In the classic slasher film A Nightmare on Elm Street (and the 8 other related Nightmare movies) Freddy Kruger visits teenagers in their dreams and when he kills them in their dreams this subsequently kills them in real life. In the original 1984 classic, Freddy visits protagonist Nancy many times; but one specific time (while she was being observed at the Katja Institute for the Study of Sleep Disorders) he attacked her and she barely made it ‘out’ alive. The doctor, nurse, and her mother woke her to find visible cuts on her arm; and the incident frightened her so much that part of her hair turned gray in real life. So how can something like that happen? Is this just a piece of movie lore and myth? Funny enough, the sudden whitening of hair was actually first documented centuries ago and has been spoken of many times.
It’s not something that happens all the time, but this supposedly happened to high profile historical figures such as Sir Thomas Moore and Queen Marie Antoinette of France. Coincidentally, the alleged condition of hair suddenly turning white from fear or an immense amount of stress is now called Marie Antoinette syndrome based on the story that her hair supposedly turned stark white after she was captured after the ill-fated flight to Varennes during the French Revolution. The psychological stress or fear that supposedly causes these cases have shown up way before Marie Antoinette’s death on October 16, 1793. The first documented case is actually found in the collection of Jewish religious law and theology texts called the Talmud. Written in 83 AD, the Talmud has a Jewish historical record of a scholar that was appointed as chief of the Israeli Talmudic academy at only 17 years old. The young man’s wife thought that he looked too young for the job and strangely enough he woke up the next morning with 18 rows of white hair on his head. The medieval Jewish rabbi Maimonides says that this was from studying too hard and stressing over the job.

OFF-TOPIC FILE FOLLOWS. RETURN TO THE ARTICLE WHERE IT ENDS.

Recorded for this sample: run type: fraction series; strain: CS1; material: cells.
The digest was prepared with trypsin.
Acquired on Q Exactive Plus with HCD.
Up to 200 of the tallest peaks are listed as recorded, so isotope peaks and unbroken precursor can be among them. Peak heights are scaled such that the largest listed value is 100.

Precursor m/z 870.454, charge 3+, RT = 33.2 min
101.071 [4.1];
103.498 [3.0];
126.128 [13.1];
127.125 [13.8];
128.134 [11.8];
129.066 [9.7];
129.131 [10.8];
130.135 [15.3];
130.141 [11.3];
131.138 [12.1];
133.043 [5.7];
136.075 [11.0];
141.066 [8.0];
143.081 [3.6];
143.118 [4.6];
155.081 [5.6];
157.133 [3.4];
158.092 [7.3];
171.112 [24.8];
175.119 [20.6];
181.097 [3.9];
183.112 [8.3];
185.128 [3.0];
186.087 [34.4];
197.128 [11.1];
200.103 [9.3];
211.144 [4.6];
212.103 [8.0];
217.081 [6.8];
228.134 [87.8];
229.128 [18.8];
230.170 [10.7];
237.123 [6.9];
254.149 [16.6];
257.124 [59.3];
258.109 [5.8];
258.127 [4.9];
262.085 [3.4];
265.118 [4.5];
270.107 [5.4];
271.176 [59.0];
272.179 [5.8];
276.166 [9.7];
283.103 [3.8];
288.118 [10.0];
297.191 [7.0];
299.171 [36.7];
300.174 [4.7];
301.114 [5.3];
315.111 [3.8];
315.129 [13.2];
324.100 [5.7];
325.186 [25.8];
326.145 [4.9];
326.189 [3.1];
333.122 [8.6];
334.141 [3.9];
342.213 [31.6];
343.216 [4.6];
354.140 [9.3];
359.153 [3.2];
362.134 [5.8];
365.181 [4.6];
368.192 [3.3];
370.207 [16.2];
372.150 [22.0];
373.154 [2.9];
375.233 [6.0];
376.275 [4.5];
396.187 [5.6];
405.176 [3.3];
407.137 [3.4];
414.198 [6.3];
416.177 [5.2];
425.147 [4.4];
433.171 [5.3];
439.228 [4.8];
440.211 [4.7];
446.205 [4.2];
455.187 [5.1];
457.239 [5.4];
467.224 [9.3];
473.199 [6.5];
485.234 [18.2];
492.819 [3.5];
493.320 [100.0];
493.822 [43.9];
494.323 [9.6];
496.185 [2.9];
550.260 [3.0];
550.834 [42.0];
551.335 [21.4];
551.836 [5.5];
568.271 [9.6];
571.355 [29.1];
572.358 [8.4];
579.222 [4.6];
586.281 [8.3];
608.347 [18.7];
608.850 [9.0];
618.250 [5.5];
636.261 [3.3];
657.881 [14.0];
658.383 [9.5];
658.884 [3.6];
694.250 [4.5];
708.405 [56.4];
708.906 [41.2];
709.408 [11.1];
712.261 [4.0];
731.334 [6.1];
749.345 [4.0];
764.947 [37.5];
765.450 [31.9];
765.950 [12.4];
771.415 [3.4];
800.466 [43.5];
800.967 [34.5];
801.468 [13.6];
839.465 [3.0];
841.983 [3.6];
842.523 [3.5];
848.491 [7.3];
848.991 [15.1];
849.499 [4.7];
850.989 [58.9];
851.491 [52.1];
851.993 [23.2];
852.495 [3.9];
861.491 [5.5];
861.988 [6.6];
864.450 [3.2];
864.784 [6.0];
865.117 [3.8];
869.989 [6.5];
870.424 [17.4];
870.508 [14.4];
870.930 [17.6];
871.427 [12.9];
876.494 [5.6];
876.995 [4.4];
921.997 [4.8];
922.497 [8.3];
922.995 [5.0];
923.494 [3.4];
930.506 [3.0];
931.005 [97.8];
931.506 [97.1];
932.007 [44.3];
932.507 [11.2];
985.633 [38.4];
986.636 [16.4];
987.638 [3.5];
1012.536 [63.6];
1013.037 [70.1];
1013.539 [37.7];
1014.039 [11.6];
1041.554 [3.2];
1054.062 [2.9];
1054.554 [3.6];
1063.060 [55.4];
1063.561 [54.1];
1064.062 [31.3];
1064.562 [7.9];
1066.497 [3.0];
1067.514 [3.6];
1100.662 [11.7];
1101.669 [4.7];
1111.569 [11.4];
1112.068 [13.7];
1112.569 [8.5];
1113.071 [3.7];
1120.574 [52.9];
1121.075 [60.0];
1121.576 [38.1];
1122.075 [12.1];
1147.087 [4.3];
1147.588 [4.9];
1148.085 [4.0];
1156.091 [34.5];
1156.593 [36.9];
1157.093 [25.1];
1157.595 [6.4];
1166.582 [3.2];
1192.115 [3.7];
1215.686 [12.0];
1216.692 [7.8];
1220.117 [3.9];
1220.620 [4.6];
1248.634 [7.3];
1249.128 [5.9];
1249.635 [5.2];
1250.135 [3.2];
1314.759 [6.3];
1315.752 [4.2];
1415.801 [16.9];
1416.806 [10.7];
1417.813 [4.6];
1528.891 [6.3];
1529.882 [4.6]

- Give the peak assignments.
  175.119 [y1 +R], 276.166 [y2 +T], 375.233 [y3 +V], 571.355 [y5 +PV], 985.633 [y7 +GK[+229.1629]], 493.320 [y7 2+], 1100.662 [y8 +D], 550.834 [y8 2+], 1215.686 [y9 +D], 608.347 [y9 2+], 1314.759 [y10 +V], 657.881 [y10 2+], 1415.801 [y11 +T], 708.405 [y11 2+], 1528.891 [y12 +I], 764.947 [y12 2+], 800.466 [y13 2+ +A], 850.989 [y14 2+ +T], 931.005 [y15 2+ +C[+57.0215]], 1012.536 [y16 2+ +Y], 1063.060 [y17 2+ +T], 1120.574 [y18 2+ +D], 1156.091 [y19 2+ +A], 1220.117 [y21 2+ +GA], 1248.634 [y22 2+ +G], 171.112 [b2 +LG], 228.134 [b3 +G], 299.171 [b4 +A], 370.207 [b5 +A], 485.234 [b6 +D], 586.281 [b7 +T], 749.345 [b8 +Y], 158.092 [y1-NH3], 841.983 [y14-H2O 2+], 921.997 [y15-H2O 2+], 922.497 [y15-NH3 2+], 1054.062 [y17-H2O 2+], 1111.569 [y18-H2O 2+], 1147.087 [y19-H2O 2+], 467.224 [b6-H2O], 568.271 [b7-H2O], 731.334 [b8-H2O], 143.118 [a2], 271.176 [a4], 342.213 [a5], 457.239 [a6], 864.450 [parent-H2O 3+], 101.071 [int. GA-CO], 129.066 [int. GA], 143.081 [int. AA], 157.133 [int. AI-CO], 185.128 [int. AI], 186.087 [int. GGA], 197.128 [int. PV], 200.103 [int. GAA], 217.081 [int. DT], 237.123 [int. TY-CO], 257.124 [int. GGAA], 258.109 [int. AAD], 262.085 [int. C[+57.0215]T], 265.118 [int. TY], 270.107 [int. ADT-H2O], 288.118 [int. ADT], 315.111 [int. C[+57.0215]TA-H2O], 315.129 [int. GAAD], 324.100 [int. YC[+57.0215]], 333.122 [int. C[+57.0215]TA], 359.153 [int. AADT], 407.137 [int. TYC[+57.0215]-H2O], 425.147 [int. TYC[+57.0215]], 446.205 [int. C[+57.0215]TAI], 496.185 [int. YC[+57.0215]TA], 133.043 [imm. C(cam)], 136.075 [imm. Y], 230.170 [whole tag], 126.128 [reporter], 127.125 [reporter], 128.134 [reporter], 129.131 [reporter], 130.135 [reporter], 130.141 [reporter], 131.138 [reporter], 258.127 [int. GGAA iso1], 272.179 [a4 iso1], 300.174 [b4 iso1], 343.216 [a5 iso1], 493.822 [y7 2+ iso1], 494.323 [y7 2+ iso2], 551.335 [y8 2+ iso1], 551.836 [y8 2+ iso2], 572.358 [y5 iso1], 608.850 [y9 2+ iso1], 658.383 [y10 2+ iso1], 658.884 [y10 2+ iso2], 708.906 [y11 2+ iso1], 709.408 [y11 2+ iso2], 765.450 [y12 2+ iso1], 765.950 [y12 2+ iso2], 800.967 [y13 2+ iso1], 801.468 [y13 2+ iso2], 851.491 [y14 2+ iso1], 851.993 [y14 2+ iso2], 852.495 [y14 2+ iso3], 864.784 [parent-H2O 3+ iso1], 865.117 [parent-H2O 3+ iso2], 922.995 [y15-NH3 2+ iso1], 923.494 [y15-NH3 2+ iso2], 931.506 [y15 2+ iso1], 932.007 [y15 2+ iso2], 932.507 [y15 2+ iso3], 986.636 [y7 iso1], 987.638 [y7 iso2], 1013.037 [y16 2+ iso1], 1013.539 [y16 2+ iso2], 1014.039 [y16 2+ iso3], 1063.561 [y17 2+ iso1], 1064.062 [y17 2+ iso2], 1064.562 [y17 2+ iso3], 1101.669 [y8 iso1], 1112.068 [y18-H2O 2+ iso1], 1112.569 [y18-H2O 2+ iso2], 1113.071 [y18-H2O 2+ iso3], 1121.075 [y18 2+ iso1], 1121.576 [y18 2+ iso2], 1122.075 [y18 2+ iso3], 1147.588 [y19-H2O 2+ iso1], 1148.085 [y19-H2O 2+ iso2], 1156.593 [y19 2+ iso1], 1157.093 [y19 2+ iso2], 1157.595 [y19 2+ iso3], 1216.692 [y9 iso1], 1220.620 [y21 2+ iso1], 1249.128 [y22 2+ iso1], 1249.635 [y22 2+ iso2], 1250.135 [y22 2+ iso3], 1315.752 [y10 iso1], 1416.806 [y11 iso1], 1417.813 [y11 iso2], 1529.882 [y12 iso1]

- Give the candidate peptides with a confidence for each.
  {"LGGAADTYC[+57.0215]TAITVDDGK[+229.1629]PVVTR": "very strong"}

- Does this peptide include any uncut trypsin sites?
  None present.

Much like Marie Antoinette’s hair turned white the night before her execution; Sir Thomas Moore’s hair allegedly turned white the night before his death after he refused to vow supremacy of Henry VIII over the Pope. These historical stories and the portrayal in horror films create a mythos of an over-the-top scary event. Here lies the problem. As Dr. David Orentreich, associate director of the Orentreich Medical Group in New York and the assistant clinical professor in the department of dermatology at Mount Sinai School of Medicine says, “It’s appealing on a literary or poetic level that a person’s experience could be so severe or terrifying that they age overnight. But you can’t lose pigment in your hair. Once it leaves your scalp, it’s non-living; it’s dead.” Despite the reports over the years that people’s hair turns white overnight just has no scientific basis.
So how do we explain it? Let’s take for instance the story of Marie Antoinette’s auburn locks turning white the night before she lost her head to the guillotine. While much like a horror movie showing some poor soul’s hair turning white while being scared makes you say ‘oh my that must have been really scary because that character’s hair turned white’; a historical figure’s fate is made to seem even more shocking when we introduce these myths. Let’s propose for a moment that her hair was actually white. We can infer that much like the rebel sepoy (an Indian soldier serving under British or some other European order) of the Bengal army taken prisoner in 1861 that was described in The Family Physician; hair dye could be an easy explanation. Wouldn’t the washing out of temporary hair dye explain most of the cases of ‘sudden white hair’? Prior to 1907 and before the use of PPD (paraphenylenediamine); temporary vegetable and mineral dyes were used. It is extremely likely that when incarcerated and before the sentence of death is carried out, these individuals would not be able to keep up with their beauty routine. Or in the case of the rebel sepoy, the vegetable hair dye that could have been used to keep up his appearance was sweated out during his interrogation in the extreme Indian heat. Or was simply the removal of a wig?
Although there have been medical evidence of people’s ‘hair turning white’; but these can be explained by the overnight loss of hair due to medical problems like alopecia areata or a reaction to a certain autoimmune disease. So despite the gallantry or apparent fear of a spy who was stripped naked and surrounded by armed guards or the shock a Queen has the night before her execution; these historical myths are like the Hollywood stories that they inspired: purely fictitious.
Freddy Kruger by Sue Lukenbaugh from Sacramento, USA – Freddy Kruger, CC BY-SA 2.0, https://commons.wikimedia.org/w/index.php?curid=33692290
Featured Image: Marie Antoinette’s execution attributed to unknown, Fair Use – http://www.artres.com/Doc/ART/Media/TR3F/M/8/Q/ART1662.jpg
Hair Dye advertisement by Unknown – Library of Congress, Public Domain, https://commons.wikimedia.org/w/index.php?curid=11473442